The team said it would limit the chant when Helsley is in the game.
A statement issued by the team Wednesday read: “Out of respect for the concerns expressed by Mr. Helsley, we will take several efforts to reduce the Tomahawk Chop during our in-ballpark presentation today. Among other things, these steps include not distributing foam tomahawks to each seat and not playing the accompanying music or using Chop-related graphics when Mr. Helsley is in the game. As stated earlier, we will continue to evaluate how we activate elements of our brand, as well as the overall in-game experience. We look forward to a continued dialogue with those in the Native American community after the postseason concludes.”
Helsley took offense to the fans’ arm motion and chant, used by Braves fans dating to 1991 at Atlanta-Fulton County Stadium.
The reliever learned of the Braves’ changes before batting practice Wednesday.
"I think they're taking the right steps," said Helsley, according to ESPN.com. "I think it's a positive thing. Fans might not like it, but maybe they can reflect back on it and see it was a good move."
Helsley, a 25-year-old rookie, is from Tahlequah, Okla. His grandfather was full-blooded Cherokee and the family has deep roots in the heart of Cherokee Nation.
"I think it's a misrepresentation of the Cherokee people or Native Americans in general," Helsley told the St. Louis Post-Disptach before Game 2 on Friday. "Just depicts them in this kind of caveman-type people way who aren't intellectual. They are a lot of more than that. It's not me being offended by the whole mascot thing. It's not. It's about the misconception of us, the Native Americans, and it devalues us and how we're perceived in that way, or used as mascots. The Redskins and stuff like that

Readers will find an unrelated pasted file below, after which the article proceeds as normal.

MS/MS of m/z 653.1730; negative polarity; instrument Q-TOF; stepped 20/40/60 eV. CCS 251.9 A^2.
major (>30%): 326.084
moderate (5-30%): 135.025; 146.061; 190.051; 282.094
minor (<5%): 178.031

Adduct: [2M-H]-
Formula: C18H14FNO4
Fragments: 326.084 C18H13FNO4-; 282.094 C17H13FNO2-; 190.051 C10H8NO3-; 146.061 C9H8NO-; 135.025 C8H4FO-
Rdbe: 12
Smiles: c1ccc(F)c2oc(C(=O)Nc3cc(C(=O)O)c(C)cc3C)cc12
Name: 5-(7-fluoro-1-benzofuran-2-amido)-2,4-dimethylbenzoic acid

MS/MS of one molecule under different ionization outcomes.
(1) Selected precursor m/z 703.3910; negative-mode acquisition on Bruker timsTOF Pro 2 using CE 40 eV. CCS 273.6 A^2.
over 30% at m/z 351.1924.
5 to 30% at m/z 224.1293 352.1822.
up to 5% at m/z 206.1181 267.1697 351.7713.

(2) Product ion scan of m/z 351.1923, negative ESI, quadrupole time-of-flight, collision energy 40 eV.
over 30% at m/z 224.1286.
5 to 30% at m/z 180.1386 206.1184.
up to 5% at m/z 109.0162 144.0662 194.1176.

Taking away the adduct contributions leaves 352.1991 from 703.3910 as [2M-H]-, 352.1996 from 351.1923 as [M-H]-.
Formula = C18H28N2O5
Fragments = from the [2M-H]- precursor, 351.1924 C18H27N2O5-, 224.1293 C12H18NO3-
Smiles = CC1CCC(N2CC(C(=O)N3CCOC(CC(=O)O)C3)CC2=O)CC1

“That’s the disappointing part,” he continued. “That stuff like this still goes on. It’s just disrespectful, I think.”
The next day, the Braves issued the following statement: “Our organization has sought to embrace all people and highlight the many cultures in Braves Country. We will continue to evaluate how we activate elements of our brand, as well as the in-game experience, and look forward to a continued dialogue with those in the Native American community once the season comes to an end.”
In addition to the foam tomahawks and the arm motion, music and scoreboard presentation, the Braves have used the hashtag #ChopOn on social media and promotion.
Despite the team’s efforts, Braves fans did the tomahawk chop in the first inning while the Cardinals were at-bat.